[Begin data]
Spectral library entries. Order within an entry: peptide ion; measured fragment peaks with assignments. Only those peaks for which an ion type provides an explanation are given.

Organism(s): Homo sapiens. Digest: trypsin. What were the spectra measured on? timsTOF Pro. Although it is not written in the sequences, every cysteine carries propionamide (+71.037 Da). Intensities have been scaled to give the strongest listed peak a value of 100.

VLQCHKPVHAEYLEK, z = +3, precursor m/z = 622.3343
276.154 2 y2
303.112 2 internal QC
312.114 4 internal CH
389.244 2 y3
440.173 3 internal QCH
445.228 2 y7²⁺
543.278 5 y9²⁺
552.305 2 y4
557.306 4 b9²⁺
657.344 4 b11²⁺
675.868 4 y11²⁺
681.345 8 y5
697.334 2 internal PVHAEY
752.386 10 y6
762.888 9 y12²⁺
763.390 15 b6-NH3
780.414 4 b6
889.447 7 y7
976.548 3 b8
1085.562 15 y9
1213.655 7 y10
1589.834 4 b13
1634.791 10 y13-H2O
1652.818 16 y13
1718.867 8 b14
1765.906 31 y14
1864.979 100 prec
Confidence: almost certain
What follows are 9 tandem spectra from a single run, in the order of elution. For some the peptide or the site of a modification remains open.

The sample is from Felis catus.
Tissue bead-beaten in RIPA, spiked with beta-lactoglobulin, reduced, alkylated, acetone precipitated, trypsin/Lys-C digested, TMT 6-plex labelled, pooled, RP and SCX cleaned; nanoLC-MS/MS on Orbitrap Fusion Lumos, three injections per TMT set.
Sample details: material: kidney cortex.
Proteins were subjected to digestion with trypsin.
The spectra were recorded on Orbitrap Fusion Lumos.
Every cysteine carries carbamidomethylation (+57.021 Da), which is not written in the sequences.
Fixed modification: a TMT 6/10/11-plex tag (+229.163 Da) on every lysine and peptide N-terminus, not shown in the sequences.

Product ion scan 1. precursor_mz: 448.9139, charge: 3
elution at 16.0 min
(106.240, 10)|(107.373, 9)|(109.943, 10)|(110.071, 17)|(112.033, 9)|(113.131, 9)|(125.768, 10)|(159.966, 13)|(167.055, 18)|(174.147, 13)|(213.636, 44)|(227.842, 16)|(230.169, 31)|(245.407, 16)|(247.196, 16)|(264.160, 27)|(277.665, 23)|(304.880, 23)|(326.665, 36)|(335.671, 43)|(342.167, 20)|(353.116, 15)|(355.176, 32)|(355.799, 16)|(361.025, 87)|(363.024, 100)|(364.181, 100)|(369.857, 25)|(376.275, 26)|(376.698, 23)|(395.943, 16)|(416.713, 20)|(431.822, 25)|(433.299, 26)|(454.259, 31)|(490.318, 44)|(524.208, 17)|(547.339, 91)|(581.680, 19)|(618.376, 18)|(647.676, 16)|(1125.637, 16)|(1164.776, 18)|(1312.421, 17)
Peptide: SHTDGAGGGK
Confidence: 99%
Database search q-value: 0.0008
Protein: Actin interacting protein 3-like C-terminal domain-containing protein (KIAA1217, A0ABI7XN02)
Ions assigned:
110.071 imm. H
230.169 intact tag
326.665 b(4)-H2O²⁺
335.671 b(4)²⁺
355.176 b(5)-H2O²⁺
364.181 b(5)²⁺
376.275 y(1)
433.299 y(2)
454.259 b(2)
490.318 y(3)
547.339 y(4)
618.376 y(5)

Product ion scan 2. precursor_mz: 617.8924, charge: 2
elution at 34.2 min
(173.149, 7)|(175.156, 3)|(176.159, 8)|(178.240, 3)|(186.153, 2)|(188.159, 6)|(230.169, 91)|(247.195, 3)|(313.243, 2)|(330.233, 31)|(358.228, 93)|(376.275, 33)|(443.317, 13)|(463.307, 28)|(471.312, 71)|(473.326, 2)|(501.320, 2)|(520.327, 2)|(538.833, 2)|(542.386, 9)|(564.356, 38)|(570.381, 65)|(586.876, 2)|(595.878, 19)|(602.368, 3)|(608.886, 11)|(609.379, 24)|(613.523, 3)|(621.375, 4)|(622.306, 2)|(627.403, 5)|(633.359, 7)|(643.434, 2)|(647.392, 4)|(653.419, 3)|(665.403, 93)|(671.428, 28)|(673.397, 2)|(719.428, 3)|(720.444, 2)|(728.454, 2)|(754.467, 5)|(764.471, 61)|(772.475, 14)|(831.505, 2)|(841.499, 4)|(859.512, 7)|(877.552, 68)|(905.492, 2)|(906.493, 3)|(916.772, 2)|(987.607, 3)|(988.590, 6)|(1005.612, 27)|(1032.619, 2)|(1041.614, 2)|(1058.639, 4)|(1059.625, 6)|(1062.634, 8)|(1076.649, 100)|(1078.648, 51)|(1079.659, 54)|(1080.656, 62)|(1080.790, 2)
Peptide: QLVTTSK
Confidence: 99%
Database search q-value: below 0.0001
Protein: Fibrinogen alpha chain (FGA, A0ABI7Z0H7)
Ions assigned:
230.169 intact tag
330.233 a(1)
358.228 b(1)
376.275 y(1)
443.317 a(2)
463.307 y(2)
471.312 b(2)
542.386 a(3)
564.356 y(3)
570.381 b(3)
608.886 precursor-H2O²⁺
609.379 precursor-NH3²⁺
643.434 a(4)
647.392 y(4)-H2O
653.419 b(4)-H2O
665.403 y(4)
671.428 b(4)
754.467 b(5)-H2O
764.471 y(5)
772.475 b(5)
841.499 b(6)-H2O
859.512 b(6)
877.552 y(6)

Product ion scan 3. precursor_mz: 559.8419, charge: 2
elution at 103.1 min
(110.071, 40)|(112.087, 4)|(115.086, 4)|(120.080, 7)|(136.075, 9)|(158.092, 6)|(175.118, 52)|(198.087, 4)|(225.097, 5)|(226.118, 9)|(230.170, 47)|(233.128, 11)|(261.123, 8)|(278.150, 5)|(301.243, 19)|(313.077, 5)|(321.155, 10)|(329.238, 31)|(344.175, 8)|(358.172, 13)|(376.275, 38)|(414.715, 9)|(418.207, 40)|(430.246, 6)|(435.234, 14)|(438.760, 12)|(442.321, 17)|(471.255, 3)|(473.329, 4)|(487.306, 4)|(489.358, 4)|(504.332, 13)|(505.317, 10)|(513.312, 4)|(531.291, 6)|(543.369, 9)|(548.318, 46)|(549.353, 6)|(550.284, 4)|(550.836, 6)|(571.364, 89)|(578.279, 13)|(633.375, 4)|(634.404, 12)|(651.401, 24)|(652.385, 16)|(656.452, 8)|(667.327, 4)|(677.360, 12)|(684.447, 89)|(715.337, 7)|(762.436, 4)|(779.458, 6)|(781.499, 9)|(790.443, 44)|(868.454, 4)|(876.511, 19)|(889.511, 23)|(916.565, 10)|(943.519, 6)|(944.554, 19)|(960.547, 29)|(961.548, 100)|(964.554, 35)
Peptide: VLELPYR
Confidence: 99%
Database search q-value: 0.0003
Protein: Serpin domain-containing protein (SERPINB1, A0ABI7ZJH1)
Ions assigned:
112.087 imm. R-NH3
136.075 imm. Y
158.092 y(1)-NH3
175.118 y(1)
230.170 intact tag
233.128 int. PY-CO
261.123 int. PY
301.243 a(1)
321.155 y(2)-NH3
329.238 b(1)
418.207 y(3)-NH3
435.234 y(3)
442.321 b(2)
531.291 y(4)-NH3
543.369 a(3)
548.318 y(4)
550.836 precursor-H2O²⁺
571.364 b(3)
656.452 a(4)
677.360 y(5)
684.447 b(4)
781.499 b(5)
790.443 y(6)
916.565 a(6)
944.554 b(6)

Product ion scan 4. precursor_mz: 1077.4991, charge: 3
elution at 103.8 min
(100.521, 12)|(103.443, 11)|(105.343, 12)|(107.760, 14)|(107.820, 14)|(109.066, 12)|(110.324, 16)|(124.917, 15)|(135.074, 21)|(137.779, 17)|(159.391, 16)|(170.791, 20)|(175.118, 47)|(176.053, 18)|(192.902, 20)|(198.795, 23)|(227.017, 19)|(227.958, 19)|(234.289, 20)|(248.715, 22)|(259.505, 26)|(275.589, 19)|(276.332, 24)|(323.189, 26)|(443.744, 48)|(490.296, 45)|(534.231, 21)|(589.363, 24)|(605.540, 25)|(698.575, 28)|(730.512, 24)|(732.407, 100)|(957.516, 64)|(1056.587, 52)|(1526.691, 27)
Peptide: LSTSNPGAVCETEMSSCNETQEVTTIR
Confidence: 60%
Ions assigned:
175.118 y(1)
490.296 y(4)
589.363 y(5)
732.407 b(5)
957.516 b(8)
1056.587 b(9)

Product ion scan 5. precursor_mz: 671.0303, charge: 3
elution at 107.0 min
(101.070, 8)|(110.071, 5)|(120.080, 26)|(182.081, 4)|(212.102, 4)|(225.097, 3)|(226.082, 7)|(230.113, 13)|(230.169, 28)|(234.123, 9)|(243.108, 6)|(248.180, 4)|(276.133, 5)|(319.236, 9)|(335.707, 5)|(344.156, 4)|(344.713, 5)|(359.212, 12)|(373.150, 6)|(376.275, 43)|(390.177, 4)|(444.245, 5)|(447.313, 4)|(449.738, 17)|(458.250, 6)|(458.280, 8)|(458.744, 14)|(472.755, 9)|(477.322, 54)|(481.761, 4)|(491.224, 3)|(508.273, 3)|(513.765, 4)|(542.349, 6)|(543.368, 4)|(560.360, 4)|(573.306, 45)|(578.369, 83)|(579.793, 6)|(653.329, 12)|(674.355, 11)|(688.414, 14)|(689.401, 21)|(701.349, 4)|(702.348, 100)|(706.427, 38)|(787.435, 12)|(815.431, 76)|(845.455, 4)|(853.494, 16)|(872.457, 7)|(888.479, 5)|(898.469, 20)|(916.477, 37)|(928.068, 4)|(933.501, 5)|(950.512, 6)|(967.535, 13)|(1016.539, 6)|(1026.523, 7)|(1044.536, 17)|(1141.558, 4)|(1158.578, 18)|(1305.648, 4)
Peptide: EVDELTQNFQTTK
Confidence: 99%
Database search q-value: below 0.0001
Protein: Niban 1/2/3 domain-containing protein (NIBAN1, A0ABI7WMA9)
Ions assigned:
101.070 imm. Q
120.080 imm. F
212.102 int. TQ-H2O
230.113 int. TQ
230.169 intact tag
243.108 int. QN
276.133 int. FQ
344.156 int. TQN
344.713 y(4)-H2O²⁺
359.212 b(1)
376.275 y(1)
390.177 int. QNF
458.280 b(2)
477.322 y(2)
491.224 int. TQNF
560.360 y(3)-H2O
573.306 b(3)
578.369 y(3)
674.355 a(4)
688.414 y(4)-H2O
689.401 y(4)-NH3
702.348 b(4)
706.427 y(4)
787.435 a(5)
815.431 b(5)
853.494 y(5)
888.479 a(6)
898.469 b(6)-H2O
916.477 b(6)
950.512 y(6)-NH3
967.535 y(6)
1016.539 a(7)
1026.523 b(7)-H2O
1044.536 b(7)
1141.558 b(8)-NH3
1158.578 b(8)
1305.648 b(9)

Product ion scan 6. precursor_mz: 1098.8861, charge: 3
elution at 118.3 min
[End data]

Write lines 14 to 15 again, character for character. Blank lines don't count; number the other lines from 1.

675.868 4 y11²⁺
681.345 8 y5